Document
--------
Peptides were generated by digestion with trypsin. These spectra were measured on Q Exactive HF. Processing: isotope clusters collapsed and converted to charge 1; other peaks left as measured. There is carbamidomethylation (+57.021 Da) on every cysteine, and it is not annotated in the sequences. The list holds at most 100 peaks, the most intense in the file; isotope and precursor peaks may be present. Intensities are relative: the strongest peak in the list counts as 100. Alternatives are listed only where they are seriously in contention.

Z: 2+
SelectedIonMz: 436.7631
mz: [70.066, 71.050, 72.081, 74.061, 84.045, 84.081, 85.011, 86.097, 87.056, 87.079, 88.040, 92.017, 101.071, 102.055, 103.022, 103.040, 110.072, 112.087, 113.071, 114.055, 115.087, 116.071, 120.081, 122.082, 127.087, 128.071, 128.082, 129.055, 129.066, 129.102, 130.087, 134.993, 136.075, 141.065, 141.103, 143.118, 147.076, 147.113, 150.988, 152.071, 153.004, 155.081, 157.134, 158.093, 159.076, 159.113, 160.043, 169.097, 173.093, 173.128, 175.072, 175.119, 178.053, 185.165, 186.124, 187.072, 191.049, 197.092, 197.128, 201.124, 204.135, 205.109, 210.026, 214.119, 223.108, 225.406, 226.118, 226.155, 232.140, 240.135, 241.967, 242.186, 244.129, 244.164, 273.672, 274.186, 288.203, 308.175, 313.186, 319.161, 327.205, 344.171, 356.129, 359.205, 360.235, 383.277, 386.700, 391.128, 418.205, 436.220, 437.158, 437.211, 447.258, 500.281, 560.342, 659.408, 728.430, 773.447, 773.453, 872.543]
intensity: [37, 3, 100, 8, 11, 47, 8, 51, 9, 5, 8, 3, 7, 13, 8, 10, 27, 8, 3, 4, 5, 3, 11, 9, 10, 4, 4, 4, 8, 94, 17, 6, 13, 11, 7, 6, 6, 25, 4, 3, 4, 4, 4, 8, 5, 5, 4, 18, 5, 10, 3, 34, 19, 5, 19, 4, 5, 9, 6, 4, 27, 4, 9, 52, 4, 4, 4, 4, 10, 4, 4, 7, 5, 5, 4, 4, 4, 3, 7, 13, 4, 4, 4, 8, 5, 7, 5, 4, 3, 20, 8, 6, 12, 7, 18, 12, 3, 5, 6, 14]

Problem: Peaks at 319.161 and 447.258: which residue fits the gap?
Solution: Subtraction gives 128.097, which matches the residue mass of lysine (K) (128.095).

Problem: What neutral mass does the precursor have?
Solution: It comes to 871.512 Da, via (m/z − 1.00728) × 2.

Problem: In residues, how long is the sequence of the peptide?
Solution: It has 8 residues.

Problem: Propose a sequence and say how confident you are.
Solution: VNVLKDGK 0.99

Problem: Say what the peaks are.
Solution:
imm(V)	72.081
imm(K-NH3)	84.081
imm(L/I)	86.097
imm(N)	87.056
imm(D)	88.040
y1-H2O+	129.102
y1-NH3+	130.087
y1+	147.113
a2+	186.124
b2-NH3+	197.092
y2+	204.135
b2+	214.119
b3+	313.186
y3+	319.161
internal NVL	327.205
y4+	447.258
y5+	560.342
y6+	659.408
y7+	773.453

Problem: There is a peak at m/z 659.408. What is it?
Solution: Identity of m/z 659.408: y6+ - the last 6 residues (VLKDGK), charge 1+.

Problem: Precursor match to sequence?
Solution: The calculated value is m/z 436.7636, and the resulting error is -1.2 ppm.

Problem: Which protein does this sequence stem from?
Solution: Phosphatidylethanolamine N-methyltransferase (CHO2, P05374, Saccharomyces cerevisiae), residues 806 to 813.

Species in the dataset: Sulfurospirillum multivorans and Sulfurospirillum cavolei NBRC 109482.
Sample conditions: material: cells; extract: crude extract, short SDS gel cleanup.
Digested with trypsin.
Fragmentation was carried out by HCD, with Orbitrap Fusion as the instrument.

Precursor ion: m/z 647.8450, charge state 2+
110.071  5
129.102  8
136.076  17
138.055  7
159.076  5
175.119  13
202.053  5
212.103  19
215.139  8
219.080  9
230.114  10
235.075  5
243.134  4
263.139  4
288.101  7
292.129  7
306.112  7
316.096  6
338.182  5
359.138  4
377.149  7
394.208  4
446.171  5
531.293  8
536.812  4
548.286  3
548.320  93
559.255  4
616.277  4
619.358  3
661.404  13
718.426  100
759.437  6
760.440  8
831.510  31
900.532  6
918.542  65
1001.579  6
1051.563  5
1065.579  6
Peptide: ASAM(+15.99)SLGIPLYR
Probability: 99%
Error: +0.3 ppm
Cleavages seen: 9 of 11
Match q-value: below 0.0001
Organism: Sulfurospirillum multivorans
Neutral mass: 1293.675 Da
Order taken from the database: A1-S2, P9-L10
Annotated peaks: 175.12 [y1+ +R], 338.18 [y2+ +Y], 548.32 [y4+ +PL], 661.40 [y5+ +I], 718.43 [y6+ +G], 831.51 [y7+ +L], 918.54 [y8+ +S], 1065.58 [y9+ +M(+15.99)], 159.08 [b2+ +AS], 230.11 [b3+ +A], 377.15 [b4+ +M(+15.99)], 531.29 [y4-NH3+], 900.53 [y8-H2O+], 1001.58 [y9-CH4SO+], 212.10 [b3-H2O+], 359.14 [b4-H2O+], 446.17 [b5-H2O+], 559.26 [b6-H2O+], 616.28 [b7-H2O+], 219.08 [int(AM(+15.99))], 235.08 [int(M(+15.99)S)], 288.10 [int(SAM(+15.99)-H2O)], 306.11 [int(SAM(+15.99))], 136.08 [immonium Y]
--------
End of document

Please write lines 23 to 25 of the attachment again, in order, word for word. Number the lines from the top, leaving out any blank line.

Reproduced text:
y1+	147.113
a2+	186.124
b2-NH3+	197.092